What exercises can help relieve pain under the foot?

Photo of a man doing strengthening exercises

Stretching and strengthening exercises are part of the standard treatment for plantar fasciitis – and one of the things you can do yourself. As the following examples show, you can stretch and strengthen the band of thick connective tissue in the sole of your foot (the plantar fascia) without having to use any special equipment.

If you have an inflamed plantar fascia (a condition known as plantar fasciitis), it’s important to avoid heavy strain on the affected foot for the time being. This means avoiding things like running or hiking. But you don't need to keep the foot still.

When the pain starts to wear off, stretching and strengthening exercises can provide extra relief. The exercises themselves can be a little painful. You can consult a physiotherapist or doctor to find out which exercises are suitable for you.

If you have pain under your foot, you can try the exercises below. If you have problems with both your feet, you will need to do one foot and then the other in some cases.

Exercises to stretch the plantar fascia

Exercise 1

  • Sit on a chair and place the painful foot on the thigh of your other leg, outer ankle bone facing down.
  • Pull the toes of the painful foot toward your shin with your hand until you feel a stretch. Hold for roughly 10 seconds while
  • slowly massaging up and down the sole of your foot with the other hand, applying slight pressure as you do so. You should feel the tissue tense.
  • Do two sets during the day, repeating the stretch 10 times for each set.
Illustration: Stretching exercise #1

Exercise 2

  • Stand facing a wall at a slight distance from it.
  • Raise the toes of your painful foot slightly and press them against the wall while your heel remains on the floor. Make sure your heel and toes are in a straight line and your foot doesn't turn to the side.
  • To steady yourself, lean your hand against the wall.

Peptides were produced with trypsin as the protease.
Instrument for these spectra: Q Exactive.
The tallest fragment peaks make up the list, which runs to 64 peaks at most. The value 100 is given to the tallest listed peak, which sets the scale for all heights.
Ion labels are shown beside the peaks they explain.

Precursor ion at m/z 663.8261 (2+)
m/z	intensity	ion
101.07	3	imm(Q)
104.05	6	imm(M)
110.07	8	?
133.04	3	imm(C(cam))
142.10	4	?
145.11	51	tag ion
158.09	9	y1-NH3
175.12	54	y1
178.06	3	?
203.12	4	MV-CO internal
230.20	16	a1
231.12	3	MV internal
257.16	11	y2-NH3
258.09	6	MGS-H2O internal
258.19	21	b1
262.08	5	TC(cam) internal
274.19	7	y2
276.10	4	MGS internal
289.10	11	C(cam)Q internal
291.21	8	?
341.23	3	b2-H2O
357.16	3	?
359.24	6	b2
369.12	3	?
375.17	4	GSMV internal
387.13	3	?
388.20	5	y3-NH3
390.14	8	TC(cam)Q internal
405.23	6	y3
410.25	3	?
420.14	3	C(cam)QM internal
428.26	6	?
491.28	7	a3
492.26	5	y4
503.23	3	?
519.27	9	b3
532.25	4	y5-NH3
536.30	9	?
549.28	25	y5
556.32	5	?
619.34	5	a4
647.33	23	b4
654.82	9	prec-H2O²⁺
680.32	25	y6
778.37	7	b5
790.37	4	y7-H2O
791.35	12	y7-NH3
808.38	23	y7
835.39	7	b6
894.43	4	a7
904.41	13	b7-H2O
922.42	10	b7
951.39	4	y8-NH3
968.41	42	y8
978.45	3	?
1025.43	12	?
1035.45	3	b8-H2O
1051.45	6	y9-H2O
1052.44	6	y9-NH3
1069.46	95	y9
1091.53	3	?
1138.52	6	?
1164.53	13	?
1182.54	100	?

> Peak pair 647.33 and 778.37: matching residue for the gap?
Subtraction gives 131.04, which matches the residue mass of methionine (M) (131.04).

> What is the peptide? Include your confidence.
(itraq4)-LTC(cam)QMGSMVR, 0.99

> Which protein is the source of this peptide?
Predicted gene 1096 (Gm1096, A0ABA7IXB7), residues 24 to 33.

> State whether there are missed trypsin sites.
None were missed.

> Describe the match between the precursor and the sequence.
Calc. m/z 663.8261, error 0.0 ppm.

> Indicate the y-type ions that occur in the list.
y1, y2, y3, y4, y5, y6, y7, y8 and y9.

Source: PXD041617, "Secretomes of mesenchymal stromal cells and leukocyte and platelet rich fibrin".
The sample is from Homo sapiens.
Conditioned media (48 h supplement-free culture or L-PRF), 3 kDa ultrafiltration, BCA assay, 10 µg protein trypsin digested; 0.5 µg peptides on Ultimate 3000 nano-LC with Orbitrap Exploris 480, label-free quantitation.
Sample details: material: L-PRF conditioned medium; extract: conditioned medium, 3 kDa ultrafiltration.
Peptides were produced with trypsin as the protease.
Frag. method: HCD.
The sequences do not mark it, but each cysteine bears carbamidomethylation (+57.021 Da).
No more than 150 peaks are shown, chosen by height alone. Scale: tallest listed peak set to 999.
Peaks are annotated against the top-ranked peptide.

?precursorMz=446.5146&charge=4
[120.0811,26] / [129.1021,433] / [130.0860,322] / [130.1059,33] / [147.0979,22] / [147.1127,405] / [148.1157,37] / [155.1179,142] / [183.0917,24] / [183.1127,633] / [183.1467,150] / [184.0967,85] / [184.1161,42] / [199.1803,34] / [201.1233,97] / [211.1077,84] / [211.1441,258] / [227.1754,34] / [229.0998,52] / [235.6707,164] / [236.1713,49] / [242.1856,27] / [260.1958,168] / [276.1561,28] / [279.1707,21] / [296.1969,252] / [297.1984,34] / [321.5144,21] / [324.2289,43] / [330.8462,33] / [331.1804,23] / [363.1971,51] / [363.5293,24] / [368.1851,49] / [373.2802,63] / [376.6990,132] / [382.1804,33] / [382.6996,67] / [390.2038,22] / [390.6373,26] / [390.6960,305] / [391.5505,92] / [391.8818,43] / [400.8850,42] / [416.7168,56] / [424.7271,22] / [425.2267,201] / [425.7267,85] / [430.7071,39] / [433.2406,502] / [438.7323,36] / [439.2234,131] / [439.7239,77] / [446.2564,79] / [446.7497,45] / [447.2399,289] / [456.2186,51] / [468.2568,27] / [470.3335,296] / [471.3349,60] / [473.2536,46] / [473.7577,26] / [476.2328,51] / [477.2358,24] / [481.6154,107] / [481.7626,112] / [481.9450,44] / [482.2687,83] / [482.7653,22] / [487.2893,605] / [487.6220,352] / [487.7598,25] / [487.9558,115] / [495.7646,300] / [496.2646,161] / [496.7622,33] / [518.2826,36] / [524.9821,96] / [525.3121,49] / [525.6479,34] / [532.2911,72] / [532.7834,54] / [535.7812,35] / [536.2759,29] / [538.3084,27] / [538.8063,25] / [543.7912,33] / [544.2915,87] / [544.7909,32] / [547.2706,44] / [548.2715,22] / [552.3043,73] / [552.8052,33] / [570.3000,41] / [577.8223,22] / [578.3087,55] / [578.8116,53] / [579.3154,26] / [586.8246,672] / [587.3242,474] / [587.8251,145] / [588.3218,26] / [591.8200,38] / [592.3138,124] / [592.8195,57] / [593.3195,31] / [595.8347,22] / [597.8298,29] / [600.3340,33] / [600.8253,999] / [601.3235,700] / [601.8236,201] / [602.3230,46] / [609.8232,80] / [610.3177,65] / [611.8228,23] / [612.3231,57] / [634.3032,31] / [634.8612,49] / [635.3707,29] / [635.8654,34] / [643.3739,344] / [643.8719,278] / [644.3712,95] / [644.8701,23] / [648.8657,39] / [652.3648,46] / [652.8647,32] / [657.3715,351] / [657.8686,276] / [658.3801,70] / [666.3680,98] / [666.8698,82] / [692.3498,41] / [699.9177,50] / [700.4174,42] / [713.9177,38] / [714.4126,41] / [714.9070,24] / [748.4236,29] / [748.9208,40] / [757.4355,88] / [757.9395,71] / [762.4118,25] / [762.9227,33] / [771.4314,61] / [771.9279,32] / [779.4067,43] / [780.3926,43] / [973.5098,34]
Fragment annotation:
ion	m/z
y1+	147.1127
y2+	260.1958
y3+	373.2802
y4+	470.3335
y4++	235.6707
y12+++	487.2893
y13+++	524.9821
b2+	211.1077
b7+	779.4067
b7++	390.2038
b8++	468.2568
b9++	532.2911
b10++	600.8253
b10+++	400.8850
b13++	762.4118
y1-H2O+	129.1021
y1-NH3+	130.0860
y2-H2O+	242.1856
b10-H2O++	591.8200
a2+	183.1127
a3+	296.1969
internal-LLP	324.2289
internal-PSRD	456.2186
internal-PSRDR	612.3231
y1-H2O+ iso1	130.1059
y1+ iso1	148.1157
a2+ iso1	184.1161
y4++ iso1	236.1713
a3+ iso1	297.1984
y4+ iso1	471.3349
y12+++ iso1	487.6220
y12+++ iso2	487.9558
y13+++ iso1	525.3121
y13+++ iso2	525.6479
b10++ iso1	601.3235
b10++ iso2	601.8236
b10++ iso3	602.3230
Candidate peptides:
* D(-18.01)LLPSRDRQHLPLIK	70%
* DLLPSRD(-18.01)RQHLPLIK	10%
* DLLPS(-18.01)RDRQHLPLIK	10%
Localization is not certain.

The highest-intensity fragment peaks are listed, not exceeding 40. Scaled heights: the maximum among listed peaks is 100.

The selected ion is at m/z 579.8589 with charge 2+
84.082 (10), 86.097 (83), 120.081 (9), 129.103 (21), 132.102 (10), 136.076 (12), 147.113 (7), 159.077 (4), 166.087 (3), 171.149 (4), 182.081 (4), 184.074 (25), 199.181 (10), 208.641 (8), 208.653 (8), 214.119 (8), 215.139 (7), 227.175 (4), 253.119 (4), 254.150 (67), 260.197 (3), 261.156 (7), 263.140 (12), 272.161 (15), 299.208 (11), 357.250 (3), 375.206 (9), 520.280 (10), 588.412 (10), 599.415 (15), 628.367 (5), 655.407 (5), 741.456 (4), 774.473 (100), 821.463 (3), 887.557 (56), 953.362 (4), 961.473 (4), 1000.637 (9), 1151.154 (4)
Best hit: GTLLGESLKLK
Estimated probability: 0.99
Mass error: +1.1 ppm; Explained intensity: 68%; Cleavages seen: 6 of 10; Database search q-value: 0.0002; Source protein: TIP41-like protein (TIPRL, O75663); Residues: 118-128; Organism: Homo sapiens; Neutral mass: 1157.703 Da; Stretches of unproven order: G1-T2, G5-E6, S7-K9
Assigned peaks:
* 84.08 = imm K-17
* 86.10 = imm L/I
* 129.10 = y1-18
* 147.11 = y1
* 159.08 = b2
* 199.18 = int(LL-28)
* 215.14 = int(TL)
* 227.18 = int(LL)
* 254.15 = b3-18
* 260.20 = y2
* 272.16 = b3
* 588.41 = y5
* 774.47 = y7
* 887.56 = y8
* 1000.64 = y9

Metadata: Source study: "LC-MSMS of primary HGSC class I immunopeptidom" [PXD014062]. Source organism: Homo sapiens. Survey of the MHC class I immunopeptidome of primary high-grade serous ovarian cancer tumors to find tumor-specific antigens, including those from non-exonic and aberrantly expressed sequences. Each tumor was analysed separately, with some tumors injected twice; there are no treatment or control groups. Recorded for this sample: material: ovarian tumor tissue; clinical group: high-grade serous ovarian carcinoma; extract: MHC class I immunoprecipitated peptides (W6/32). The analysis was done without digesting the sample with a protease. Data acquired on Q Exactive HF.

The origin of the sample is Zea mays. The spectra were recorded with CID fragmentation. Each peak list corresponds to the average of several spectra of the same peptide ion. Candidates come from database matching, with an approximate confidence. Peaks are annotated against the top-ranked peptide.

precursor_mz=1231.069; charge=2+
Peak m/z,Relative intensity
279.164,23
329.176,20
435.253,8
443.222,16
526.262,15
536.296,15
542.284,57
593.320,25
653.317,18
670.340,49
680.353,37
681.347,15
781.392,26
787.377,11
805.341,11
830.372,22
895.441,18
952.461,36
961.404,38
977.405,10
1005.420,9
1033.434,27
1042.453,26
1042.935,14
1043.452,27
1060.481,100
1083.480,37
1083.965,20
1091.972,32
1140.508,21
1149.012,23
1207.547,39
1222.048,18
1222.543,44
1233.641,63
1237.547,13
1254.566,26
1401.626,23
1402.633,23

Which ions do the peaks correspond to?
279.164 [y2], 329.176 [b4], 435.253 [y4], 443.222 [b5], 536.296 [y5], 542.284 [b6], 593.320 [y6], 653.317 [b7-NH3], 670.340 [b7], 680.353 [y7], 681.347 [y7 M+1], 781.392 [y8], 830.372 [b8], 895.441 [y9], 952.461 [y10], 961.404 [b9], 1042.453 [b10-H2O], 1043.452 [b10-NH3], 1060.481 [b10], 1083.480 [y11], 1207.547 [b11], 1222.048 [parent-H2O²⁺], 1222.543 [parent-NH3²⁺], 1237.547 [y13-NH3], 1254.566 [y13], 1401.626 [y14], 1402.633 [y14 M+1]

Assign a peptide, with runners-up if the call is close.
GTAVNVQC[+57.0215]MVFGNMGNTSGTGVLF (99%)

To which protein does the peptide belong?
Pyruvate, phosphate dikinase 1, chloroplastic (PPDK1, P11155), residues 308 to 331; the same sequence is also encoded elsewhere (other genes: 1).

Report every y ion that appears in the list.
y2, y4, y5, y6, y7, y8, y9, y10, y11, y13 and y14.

• To intensify the stretch, you can bend forward slightly, shifting your body weight toward the wall.
  • Hold the stretch for 10 seconds and repeat 10 times for one set.
  • Do two sets during the day.
Illustration: Stretching exercise #2

Exercise 3

  • Get down on all fours with your toes bent back and pressed against the floor, and the back of your heels pointing upward. Make sure your knees, feet and heels are in a straight line.
  • Slide your bottom backward toward your heels until you can feel a stretch. Hold for around one minute and repeat 3 times for each set.
  • If the exercise is too easy, slide your bottom even further back toward your heels so that you are sitting on them, and straighten your upper body into a sitting position.
  • Do two sets during the day.
Illustration: Stretching exercise #3

Exercises to stretch and strengthen your feet and legs

Because various different muscles, tendons and bones affect your plantar fascia, the following types of exercise are good for strengthening it as they involve several foot and leg muscles.

Exercise 1

This exercise strengthens the calf muscles and Achilles tendon as well as the plantar fascia.

  • Stand barefoot on the lowest step of a flight of stairs, facing the stairs. Move your heels backward a little until they are hanging over the edge of the step. To intensify the effect, you can place a rolled-up towel under your toes to raise them off the ground slightly. A thin hand towel or dish towel works well here.